Disneyland and California Adventure share a common trait, first that you’re allowed to basically bring in whatever food you want. We took advantage of that, largely with snacks and most importantly, water bottles (which we refilled liberally, at free water fountains). Of course, you can’t bring in everything you might want to eat and drink throughout the day, so Disneyland is counting on another $100 or so per day, per guest. That’s my estimate, your spend will of course vary, but given the setup they really don’t gouge you too badly (nothing like movie theatres, sports stadiums or even airports for that matter).
So there’s some good and bad parts about the wine list at California Adventure. First, the good. There’s some care and concern going into the list here. This isn’t a generic list that shows up at most chain restaurants. I’ve complimented Mondavi, Gallo and the big boys in this space before and there are times you should throw them up as part of your list to be sure, but they aren’t a fit everywhere. For that reason alone, it’s nice they aren’t here-California Adventure is trying to have a bit of a more exclusive experience.
Here’s the rub though: everything on the list that I find interesting, comes from Southern Wine and Spirits. I want to be clear about a few things before I go on. First, I have absolutely no issue with Southern. None at all. Of all the major distributors, I really do think they do the best job. There’s plenty of interesting wines in their portfolio and anyone looking to really expand their business into the 100,000+ case land, wants and maybe even needs Southern to represent them at least in some states. Also from Disney’s perspective, having a singular invoice to deal with would both be nice and likely make me jealous!
That being said, Southern keeps a separate Northern and Southern California book and the difference does not tend to be kind to the Southern California folks when it comes to smaller production wines. That’s ok and I’ll make some suggestions about how the buyers at California Adventure might handle that, if you’ll read on.
Here’s some of the wines on the menu when I visited California Adventure that I thought deserved a specific mention:
Kunde Cabernet Sauvignon: Ok, so the menu wasn’t exactly clear about exactly what Cabernet Sauvignon this was, but I can make some inferences given price point. They’re selling a glass for $9, which makes me certain that what’s here is the Sonoma Valley, Family Estate Series. It’s a $25 bottle of wine. Let’s be clear on this point, the average restaurant would be charging at least $14 by my count for a similarly priced wine. They’re offering, what sounds like blasphemy for a captive audience, a good deal, on a nice wine that would be scored at 90+ points by many significant wine critics. Kunde’s a name that should probably be more recognizable than it is already, but the interesting parts include it’s 100+ year history and it’s size: about 1,000 acres in total. On it’s 5th (or 6th by my count) generation of ownership Kunde Winery was the 202nd winery in existence in California’s history.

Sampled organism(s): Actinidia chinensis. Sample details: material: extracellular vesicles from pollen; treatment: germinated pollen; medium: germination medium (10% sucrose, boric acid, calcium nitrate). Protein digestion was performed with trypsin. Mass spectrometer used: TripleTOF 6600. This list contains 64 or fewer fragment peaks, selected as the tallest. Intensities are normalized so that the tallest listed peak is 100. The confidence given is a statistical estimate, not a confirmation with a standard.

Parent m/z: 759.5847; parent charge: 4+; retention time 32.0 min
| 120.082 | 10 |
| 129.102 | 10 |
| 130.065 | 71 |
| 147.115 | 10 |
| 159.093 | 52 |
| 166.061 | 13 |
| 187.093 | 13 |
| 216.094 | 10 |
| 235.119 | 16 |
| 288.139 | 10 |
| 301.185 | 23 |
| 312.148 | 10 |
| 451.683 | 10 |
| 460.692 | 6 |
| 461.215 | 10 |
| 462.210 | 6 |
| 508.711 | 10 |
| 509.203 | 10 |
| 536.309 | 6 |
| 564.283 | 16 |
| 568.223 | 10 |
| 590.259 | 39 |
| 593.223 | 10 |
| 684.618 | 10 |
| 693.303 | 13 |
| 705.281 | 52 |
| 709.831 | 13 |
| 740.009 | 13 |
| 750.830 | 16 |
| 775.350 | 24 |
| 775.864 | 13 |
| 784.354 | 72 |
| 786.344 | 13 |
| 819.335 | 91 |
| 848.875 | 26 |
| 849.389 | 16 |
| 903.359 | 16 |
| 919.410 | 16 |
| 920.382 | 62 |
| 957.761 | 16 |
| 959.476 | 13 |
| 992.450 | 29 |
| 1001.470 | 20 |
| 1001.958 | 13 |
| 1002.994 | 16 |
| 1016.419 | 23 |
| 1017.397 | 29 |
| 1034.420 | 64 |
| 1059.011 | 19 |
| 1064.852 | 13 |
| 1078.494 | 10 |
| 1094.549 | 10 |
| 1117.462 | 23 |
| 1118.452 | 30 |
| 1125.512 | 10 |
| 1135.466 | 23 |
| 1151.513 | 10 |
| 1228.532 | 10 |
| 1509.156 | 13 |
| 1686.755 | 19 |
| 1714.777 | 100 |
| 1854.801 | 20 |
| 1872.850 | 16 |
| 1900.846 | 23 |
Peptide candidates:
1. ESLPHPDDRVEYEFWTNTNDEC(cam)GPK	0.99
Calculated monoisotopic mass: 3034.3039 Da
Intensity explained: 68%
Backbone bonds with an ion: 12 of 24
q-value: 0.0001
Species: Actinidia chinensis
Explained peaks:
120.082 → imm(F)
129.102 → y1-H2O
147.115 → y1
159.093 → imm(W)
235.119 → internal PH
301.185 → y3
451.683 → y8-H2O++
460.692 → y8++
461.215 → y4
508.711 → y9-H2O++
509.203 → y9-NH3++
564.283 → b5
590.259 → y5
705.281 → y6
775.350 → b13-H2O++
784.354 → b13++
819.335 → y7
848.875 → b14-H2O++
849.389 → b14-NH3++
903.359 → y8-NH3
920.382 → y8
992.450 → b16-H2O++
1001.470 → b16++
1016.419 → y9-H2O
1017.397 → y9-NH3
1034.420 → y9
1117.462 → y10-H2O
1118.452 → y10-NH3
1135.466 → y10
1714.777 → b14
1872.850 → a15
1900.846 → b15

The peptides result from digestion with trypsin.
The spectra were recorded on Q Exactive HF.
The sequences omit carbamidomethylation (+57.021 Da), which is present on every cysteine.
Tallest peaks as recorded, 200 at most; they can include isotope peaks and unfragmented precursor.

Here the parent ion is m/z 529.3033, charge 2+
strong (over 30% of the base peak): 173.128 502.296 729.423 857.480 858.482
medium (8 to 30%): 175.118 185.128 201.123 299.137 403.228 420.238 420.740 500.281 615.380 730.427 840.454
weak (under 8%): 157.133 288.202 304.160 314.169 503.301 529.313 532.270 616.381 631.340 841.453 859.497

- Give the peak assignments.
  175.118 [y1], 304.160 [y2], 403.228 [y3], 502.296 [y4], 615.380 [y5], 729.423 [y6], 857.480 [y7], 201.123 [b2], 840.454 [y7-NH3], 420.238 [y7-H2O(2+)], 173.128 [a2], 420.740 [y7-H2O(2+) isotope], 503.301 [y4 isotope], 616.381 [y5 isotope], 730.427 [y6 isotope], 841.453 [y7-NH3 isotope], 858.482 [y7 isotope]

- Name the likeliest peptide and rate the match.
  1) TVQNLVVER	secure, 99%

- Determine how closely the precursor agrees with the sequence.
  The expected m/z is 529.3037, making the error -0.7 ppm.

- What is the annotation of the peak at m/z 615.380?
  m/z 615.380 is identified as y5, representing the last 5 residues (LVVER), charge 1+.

Argyle, Oregon: Again, a good deal. The cheapest Pinot Noir made by Argyle (if you are not familiar, Argyle is one of the classic producers in Oregon) is $40, give or take based on the vintage. If a restaurant has a bottle, they’re charging about $20 a glass, if they have it by the glass at all, not the $12 on the menu here. If you’re interested, yes, this is what I drank as I sat and enjoyed a glass of wine, shaded by the trees, looking out into the distance and seeing what must be an exact replica of the background of Piston Springs for the Cars movie. Wine Spectator called Argyle the premiere winery in the state of Oregon in 2000 and in the ensuing years since its founding have purchased close to 300 acres of vineyards.
Justin Winery: Justin is a classic name in Paso Robles wine, but admittedly, seeing the Cabernet here instead of something that’s a bit more obscure is a bit of let down. Justin’s one of the first names in Paso Robles wine to make a name for themselves with Bordeaux styled blends. Heck, the website and the winery when you’re there in person are really, really clear on that point. One thing I’ve talked about ad nauseam in this space, wine can really run together, even for professionals. Try and get people to recognize what makes one wine different from another and you run into issues pretty quickly, even esteemed wine critic Robert Parker has admitted as much which is why Wine Advocate is so heavy on tasting notes (they don’t believe people are picking these all out on their own). One thing that is different and memorable about wine that people can remember and pick out, are the stories behind the vineyards and wineries on a restaurant wine list. Why not tell the story of someone in 1981 taking a chance on a relatively unknown area of California for wine production and choosing to focus on Bordeaux varietals in that region, whereas everyone else around was focused on Rhone’s? Of course he also doubled down and purchased close to 200 acres to start, which to the locals in ‘81, must have seemed like a crazy endeavour indeed.